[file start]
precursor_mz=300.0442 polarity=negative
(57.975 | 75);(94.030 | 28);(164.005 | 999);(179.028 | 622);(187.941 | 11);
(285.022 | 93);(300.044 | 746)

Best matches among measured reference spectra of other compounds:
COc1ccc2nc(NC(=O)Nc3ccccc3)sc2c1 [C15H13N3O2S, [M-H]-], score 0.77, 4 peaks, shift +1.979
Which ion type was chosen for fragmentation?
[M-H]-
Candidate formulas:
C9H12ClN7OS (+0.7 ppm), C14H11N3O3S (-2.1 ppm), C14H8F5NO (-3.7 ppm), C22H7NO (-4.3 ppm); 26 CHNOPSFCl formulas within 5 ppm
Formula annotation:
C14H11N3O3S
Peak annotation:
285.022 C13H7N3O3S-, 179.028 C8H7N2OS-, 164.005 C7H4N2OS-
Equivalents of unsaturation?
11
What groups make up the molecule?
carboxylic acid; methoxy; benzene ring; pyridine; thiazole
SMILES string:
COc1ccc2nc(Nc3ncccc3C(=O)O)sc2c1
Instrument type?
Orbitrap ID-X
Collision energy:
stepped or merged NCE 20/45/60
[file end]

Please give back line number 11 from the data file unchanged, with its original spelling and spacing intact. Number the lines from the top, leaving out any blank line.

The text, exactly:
C14H11N3O3S